Turmeric: Overview

Turmeric describes the perennial herb in the ginger family, Curcuma longa.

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Turmeric contains sugars, resins, proteins, and volatile oils including turmerone, atlantone, zingiberone; as well as the compound curcumin.


Native to Asia, turmeric plant is cultivated in India, China, and Indonesia.  The bright yellow root, used as a dye and food-coloring agent (especially curry), is the part used medicinally.


Curcumin is the best-studied component of turmeric.  Turmeric (curcumin) has been shown to have anti-inflammatory, antioxidant, cholesterol-lowering, platelet aggregation inhibition, hepatoprotective, carminative, and antimicrobial activities.

Curcumin has been shown to inhibit leukotriene (major inflammatory mediators) formation, inhibit platelet aggregation, inhibit neutrophil responses under certain conditions, and stabilize lysosomal membranes.  These activities have made curcumin one of the most useful anti-inflammatory agents in nature.  Curcumin interacts with the adrenal glands in a way that allows the body to spare cortisol, one of the body's own inflammation control mechanisms.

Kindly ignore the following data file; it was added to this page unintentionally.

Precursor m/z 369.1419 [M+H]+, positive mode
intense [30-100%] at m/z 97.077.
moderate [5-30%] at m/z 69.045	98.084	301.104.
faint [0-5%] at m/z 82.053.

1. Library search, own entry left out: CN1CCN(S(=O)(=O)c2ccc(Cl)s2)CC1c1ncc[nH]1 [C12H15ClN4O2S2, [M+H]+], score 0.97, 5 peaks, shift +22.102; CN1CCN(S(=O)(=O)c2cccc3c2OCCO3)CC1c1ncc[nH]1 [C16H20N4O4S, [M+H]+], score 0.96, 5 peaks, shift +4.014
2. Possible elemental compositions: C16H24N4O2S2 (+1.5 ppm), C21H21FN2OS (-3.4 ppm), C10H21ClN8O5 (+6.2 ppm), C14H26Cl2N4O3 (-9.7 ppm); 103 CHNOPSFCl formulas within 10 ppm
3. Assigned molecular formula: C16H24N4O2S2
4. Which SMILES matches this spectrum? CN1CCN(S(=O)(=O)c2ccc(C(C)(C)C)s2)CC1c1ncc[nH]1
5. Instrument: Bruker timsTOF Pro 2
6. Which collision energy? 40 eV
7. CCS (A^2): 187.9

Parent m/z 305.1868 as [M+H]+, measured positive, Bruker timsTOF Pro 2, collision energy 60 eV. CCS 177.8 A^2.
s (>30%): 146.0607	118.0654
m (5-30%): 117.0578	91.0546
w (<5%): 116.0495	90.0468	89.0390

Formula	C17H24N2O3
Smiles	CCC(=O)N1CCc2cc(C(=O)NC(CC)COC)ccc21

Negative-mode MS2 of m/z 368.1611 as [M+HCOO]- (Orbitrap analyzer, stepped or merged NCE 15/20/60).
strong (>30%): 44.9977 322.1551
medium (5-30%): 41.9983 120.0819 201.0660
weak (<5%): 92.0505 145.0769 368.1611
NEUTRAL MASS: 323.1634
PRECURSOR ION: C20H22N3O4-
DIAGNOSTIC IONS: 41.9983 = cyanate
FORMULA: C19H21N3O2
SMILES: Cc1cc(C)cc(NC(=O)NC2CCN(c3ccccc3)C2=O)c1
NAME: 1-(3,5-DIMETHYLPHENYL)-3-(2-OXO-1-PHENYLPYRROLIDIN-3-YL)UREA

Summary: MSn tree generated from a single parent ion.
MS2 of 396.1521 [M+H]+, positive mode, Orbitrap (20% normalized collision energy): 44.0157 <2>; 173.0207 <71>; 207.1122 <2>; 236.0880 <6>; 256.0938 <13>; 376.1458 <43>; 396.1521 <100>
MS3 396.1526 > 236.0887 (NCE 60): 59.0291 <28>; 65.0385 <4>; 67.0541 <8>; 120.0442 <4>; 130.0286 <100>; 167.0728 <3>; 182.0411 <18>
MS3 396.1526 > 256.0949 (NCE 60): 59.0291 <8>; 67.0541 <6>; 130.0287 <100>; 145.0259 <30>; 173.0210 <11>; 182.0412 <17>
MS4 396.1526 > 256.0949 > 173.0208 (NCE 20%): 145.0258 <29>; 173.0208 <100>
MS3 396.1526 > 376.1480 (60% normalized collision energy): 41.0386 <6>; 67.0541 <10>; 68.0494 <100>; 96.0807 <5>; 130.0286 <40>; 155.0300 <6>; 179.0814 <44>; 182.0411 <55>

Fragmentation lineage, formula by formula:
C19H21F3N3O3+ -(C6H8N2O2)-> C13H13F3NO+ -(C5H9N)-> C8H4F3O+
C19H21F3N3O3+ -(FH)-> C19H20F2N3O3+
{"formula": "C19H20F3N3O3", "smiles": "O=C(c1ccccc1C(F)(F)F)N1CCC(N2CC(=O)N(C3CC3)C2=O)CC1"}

Curcumin, as an anti-inflammatory agent, should be taken at a dose of about 400mg or more, three times a day.  The absorption of curcumin can be enhanced by concomitant ingestion of bromelain.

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Turmeric can help with the following:

Organ Health


250 to 500mg three times daily.  Combine with Bromelain (250 to 500mg three times per day between meals) to enhance its effects.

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May be useful: may help with
May be useful:
may help with
Very useful: is highly recommended for
Very useful:
is highly recommended for